Due to consolidation in the paper industry, much the result of non-print solutions such as online non-printed communications, there are now fewer paper houses and paper stocks to choose from. But that does not mean that a project still cannot be printed on an elegant paper stock.

When deciding on a paper stock, it is best to determine who is the audience for the piece and what is the shelf life. If a piece has multiple uses and a longer shelf life, it might be worth it to spend extra money on the paper stock.  If the intended use is an invitation for an elegant affair where image is important, a high-end stock may also be warranted.  But when a mass mailing is involved and the piece has a shorter life-span consider a more economical paper stock. A good rule of thumb is not to spend more on the paper if the ultimate purpose does not warrant it.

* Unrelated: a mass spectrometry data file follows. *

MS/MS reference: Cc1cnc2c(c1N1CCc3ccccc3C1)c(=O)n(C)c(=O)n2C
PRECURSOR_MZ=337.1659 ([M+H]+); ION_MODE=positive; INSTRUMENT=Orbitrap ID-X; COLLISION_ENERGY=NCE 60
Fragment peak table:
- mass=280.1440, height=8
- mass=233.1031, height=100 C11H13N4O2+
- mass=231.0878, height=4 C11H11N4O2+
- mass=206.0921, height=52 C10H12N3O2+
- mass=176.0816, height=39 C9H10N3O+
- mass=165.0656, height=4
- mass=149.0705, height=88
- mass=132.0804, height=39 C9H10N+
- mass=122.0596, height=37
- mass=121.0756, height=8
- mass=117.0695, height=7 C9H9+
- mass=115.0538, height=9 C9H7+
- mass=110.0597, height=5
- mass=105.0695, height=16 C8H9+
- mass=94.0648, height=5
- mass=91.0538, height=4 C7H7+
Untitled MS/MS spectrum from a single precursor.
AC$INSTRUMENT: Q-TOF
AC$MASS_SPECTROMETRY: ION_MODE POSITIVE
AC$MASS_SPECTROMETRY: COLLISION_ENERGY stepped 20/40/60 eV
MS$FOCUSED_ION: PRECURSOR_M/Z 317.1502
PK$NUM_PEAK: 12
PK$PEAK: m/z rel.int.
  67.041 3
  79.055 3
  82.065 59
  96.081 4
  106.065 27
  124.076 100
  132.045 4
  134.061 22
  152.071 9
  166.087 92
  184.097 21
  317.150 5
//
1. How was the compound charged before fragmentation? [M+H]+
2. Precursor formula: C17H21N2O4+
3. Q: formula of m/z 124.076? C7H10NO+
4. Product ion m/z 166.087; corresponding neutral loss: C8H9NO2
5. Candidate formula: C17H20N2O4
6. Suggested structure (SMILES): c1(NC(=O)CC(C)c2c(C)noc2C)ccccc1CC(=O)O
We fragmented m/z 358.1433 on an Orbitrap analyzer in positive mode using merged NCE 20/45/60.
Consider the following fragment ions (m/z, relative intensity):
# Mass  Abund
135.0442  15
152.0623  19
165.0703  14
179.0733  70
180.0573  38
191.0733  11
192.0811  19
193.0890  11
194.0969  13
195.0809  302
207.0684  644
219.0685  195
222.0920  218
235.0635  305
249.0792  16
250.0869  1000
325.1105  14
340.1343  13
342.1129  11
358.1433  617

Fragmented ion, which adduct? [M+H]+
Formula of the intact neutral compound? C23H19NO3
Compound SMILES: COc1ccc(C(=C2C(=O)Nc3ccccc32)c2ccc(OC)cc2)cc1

The are literally hundreds of choices when it comes to printing. I have distilled these down into 6 simplified categories:

1) Premium papers for offset printing jobs.  This is reserved for or those high-end jobs when the client is not on a shoe-string budget. Some examples include annual reports, automotive brochures, restaurant menus, jewelry boutiques, high-end coffee table books, lithographs of art and photography and beautiful paper sample books. These papers capture fine details, print with cool and crisp blue tones, and have unparalleled readability and clarity.

Many premium and environmental papers are also often acid-free. Acid-free papers are manufactured in an alkaline environment. This helps prevent the paper from discoloring and deteriorating over time, thereby adding to the longevity of the printed piece.